<script src="http://d3js.org/d3.v3.min.js" charset="utf-8"></script>

In the above code, you are appending the div tag and then putting some text in there. See, The beauty of using D3 is that it allows you to specify CSS and HTML constants, such as div or style, as functions. Containers, attribute values, class and ID names of HTML tags are also fair game for D3 manipulations.

Making use of the W3C Selectors API recommendation, D3 allows you specify groups of elements as a selection.

“Working with elements en masse gives selections their power; you can manipulate a single element or many of them without substantially restructuring your code. Although this may seem like a small change, eliminating loops and other control flow can make your code much cleaner,” wrote Bostock in a tutorial.

Key to this is the D3 select tag, which applies to the first element of the page. There is also the selectAll tag, which applies to all elements of the page. The code below will give you three copies of “Hello World!”:

<Addition></Addition>
<Addition></Addition>
<Addition></Addition>
<script>
var body = d3.selectAll("Addition");
var div = body.append("div");
div.html("Hello, world!");
</script>

Chain, Chain, Chain

Next, you got to learn how to read D3. D3 uses a syntax of method chaining, which JavaScript people may know from jQuery. The chain syntax allows you to link multiple methods together in a sequence, using the period (“.”) to tether them together.

With syntax chaining, the above script code can be simplified as:

<script>
d3.selectAll("Addition").append("div").text("Hello, world!");
</script>

So, .select, or .selectAll, selects the elements, .append adds the HTML tags, and .text inserts the text.

Bring the Data

So we know we can manipulate the elements through D3’s control of the DOM. The next step is to bind the data—the data you want visualized–to the elements. Data in, visuals out, yes?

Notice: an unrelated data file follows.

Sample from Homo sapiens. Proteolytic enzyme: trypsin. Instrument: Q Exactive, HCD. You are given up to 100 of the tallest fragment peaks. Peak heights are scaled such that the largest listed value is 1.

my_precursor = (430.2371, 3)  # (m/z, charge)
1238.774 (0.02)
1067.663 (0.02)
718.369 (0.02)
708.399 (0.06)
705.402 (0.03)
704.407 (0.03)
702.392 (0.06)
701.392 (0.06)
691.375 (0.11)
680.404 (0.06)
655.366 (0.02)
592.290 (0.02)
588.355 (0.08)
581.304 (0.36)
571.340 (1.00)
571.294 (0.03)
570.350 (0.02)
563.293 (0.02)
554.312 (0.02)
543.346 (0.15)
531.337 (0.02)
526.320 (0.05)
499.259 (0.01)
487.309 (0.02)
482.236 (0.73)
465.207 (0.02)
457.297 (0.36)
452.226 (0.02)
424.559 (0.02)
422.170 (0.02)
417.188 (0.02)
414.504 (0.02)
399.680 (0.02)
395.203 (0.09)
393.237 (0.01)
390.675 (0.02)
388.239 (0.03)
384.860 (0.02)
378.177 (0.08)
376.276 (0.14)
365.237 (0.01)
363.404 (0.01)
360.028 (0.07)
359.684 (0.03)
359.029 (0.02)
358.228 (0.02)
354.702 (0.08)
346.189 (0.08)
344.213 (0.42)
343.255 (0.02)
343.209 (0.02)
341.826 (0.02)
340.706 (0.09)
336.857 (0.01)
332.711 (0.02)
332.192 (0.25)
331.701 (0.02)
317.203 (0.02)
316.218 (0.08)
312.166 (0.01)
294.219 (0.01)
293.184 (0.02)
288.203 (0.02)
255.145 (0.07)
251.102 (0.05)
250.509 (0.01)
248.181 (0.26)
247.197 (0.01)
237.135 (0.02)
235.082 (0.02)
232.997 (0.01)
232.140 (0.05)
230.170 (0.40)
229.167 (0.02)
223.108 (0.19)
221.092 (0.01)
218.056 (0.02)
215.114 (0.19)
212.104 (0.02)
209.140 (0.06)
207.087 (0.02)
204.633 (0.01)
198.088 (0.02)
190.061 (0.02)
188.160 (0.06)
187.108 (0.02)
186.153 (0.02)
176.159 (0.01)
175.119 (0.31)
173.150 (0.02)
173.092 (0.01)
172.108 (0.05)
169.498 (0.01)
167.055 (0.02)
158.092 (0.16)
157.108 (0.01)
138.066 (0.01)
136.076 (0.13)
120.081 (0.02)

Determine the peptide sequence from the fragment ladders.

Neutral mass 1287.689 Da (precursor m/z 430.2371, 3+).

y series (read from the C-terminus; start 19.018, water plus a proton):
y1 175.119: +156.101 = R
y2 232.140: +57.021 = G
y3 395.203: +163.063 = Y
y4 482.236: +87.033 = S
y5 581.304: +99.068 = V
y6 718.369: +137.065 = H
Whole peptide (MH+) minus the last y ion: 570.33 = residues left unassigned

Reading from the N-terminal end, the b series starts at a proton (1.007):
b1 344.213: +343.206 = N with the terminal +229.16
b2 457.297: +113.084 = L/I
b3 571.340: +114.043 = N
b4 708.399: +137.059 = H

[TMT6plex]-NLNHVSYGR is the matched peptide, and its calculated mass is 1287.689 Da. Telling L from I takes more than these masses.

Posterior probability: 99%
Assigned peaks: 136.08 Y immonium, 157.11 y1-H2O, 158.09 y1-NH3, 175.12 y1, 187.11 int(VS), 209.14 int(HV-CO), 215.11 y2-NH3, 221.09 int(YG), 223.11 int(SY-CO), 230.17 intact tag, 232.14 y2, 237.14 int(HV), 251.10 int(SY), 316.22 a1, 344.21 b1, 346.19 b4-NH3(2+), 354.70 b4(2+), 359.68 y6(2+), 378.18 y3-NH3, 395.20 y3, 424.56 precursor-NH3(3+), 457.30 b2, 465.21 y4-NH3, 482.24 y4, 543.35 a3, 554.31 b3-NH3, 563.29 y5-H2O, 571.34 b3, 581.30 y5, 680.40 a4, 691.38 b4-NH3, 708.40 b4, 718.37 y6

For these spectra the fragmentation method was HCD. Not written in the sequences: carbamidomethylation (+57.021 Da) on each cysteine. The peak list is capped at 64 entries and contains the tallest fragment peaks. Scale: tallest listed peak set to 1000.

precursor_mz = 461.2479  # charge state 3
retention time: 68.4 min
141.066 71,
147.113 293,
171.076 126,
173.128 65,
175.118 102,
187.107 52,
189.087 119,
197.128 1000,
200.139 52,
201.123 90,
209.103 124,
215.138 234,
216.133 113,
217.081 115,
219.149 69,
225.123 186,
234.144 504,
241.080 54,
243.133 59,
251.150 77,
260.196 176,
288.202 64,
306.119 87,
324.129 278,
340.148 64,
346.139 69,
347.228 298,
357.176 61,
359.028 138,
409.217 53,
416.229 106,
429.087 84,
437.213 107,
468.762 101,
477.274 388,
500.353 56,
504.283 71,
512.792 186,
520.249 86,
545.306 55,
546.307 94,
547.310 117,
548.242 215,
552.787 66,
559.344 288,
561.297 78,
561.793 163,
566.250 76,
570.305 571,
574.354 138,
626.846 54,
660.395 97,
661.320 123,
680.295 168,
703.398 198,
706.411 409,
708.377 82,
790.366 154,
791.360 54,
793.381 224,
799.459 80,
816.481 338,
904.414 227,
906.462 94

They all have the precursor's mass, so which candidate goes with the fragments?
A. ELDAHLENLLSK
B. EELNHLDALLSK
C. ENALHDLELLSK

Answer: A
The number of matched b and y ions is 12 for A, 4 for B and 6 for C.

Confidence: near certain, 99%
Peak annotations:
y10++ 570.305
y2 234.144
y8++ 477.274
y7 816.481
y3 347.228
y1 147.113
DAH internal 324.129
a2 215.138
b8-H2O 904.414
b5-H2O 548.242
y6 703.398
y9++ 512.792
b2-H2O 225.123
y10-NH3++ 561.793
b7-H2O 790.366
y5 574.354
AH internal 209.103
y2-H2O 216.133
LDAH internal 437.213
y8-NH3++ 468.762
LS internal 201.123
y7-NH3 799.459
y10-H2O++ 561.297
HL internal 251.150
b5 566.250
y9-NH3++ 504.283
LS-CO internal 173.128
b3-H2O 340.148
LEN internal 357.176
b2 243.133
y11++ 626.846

We do this through the selection.data call.  Data can be an array of pretty much anything, including numbers, strings, or objects other arrays or key/value pairs, wrenched from a database or some other source using your favorite tools for the task. Simply declare the dataset array as a variable:

var dataset = [ 5, 10, 15, 20, 25 ];

Then call it after a selectAll with the element they are being added to:

d3.select("body").selectAll("p").data(dataset)

D3 can also read external files in the TSV, JSON, XML, CSV, HTML or plain old fashioned txt format.

Keep in mind you don’t have to have all the elements created on the page when you call this. You use the enter method to create a placeholder element to pass the data item to. In this example, shamelessly lifted from Scott Murray’s awesome set of D3 tutorials, the .append will create the missing elements and bind, or attach, the data elements to them. Thusly…

d3.select("body")
    .selectAll("p")
    .data(dataset)
    .enter()
    .append("p")
    .text(function(d){ return "This is data element #" + d; });

…Will get you a list of your data set. Here, the .text operator allows you  can take a function as an argument. In this case “d” is the data element that is being called that each iteration, it could be called anything. This function…

(function(d){ return "This is data element #" + d; });

… takes the input value handed to it, here defined as “d” and returns a string “This is data element #25” for the fourth data element, and so on…

The .text operators are one of a number of D3 methods that can take functions as argument. This is where D3.js starts to get really powerful in the flexibility it can offer.

In addition to accepting functions as arguments, D3 also has other methods for setting HTML attributes and CSS properties on selections. In the next set tutorial, we will cast away our inappropriate use of the Div and get into some real design, using SVG. Stayed tuned.

Feature Image: A D3.js-generated Sphere Spiral from software engineer Jason Davies.